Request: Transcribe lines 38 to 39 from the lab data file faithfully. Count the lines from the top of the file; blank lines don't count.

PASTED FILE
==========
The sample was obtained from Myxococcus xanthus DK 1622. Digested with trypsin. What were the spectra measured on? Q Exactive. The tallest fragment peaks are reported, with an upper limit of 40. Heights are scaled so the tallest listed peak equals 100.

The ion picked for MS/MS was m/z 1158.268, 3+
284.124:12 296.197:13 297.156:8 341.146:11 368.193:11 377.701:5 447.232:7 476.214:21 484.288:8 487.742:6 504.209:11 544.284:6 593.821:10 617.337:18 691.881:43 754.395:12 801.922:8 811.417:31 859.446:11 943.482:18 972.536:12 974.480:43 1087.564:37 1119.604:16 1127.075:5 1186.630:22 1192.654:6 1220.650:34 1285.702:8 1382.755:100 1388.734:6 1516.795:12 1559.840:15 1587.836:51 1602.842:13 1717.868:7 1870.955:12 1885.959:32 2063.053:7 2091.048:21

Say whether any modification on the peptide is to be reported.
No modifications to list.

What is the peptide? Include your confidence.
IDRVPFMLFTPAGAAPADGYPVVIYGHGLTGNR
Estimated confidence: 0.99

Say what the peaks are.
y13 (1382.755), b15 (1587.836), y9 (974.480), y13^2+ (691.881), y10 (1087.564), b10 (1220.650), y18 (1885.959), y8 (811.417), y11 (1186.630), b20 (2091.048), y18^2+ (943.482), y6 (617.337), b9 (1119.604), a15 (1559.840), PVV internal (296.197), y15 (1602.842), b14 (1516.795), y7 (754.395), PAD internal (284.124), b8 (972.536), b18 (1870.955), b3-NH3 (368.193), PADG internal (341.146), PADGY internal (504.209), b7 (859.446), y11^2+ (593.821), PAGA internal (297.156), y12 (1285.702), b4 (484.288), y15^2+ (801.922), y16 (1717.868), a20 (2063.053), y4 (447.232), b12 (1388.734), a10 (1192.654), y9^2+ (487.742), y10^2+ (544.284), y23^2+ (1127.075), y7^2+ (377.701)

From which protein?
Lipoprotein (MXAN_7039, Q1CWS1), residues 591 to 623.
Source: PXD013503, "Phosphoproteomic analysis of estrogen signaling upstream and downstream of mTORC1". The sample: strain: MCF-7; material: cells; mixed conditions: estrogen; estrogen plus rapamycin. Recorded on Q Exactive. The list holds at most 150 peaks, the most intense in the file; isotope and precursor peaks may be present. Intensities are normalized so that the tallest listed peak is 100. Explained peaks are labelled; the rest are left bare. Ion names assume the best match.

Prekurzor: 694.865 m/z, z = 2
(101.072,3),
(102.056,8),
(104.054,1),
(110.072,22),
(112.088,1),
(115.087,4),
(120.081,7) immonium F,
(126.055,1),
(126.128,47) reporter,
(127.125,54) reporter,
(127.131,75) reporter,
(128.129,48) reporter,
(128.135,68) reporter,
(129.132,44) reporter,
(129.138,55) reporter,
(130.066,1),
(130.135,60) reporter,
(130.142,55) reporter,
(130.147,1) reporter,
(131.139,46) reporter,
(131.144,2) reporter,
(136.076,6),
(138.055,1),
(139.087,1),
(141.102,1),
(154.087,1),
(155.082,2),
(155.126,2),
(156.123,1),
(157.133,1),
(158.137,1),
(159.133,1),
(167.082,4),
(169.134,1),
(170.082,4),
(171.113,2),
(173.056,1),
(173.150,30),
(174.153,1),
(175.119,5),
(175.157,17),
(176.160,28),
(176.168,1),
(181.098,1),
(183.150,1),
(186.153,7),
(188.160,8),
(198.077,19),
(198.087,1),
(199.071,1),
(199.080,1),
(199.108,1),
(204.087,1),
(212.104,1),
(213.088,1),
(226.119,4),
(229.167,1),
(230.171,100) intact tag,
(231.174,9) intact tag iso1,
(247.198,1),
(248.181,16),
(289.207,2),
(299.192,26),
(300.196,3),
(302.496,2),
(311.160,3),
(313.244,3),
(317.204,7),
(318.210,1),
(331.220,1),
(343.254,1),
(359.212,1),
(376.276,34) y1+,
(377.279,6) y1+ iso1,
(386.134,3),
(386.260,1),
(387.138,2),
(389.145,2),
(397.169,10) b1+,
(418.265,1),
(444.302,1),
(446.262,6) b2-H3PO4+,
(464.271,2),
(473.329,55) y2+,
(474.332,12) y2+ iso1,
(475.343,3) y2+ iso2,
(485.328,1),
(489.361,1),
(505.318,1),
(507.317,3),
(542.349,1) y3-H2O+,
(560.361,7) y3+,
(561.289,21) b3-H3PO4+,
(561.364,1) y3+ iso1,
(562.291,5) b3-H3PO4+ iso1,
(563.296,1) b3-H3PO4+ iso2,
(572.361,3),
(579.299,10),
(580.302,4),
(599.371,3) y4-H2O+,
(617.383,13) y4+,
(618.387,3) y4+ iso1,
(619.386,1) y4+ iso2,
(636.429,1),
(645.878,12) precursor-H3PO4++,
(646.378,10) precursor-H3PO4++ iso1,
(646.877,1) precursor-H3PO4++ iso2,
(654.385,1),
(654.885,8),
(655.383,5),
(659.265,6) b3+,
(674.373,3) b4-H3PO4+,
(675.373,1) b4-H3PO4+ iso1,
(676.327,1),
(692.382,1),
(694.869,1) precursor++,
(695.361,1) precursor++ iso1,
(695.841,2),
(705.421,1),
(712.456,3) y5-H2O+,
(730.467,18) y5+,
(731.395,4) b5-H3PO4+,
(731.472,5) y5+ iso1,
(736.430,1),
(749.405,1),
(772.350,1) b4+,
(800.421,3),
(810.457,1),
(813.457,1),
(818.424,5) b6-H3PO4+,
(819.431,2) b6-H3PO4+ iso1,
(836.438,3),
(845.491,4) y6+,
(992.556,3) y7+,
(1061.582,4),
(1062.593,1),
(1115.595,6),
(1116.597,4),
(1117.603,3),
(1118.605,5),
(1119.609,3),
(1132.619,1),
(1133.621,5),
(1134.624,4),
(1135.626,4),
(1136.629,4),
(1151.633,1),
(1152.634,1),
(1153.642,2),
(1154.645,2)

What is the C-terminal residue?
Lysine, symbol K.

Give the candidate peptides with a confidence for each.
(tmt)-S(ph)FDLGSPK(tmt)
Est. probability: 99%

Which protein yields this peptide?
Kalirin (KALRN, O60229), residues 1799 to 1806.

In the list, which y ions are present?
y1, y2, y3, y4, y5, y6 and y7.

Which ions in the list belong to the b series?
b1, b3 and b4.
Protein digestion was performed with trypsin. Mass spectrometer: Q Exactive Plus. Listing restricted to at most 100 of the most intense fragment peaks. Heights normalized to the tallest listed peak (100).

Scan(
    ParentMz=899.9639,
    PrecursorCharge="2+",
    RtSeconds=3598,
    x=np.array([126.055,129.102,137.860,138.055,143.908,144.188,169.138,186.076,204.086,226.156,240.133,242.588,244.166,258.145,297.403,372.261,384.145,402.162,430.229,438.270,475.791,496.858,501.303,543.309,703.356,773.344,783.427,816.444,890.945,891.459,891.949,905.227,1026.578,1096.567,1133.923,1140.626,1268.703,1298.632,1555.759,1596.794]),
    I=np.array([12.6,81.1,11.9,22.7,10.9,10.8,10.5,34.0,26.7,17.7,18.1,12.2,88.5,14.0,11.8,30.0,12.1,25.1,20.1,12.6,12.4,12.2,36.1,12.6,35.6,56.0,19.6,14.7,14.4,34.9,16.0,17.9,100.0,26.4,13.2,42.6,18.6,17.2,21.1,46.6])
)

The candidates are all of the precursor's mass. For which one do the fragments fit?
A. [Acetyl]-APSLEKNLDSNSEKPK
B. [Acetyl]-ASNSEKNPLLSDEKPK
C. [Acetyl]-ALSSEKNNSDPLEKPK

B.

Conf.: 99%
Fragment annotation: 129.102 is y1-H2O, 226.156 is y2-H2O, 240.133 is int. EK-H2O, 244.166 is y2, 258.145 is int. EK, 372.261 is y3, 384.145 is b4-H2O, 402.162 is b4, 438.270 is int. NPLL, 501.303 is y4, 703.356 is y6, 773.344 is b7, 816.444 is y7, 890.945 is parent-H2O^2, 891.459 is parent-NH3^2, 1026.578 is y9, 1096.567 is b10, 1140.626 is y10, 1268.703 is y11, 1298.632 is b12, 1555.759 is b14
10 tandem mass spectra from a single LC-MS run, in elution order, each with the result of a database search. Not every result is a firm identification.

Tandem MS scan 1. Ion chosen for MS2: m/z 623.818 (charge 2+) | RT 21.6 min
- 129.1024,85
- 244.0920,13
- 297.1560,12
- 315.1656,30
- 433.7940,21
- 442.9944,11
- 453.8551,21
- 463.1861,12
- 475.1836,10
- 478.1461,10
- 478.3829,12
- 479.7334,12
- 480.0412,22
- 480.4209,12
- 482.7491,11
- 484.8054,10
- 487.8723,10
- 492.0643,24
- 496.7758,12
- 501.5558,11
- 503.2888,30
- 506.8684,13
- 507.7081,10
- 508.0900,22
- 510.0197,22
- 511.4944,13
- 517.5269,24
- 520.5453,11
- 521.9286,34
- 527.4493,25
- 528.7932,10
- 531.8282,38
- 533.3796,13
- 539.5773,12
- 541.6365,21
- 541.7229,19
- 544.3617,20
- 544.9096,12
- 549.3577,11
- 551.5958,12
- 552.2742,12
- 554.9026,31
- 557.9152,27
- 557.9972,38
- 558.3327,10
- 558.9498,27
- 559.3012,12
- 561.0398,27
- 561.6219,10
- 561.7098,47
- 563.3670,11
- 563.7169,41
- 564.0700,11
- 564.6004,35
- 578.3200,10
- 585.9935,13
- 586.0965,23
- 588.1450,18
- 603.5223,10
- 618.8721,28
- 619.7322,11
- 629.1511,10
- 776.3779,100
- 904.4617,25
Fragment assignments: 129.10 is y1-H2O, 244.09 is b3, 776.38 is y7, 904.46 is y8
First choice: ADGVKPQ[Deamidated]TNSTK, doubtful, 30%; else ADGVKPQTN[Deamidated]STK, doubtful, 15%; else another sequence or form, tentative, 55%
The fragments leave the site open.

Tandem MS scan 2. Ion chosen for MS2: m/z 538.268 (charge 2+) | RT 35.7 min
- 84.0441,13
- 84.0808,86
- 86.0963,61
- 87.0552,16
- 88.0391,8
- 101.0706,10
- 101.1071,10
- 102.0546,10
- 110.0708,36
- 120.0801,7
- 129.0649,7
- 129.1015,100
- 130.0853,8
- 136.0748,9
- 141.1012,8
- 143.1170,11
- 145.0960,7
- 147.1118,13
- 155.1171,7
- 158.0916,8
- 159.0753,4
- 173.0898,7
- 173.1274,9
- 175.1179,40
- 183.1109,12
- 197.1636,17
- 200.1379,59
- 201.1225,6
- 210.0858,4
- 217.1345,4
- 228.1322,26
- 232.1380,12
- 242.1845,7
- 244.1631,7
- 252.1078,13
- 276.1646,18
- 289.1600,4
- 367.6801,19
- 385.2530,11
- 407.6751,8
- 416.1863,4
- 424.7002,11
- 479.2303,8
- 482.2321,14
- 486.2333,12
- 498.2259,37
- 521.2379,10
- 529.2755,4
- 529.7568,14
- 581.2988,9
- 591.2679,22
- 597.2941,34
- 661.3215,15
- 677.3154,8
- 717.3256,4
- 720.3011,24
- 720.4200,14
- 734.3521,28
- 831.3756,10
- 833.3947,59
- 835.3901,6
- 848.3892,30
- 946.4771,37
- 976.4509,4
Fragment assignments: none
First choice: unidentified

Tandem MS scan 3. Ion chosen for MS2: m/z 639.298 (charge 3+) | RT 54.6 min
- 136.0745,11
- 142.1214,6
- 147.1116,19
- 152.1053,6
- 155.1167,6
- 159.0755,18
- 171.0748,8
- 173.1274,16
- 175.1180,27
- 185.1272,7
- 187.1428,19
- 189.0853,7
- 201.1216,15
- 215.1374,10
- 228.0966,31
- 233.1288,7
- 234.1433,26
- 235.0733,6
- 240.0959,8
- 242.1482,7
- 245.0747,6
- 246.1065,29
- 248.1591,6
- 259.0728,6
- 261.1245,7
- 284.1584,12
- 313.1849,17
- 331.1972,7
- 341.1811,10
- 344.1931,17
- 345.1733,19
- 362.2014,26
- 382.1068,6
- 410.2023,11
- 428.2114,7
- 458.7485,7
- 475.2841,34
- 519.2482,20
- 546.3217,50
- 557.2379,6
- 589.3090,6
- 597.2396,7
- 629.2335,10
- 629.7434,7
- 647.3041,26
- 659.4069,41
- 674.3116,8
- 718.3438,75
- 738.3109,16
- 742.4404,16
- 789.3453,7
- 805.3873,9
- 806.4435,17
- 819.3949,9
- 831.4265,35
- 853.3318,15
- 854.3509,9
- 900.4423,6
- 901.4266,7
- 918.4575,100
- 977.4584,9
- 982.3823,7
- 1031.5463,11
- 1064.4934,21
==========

(139.087,1),
(141.102,1),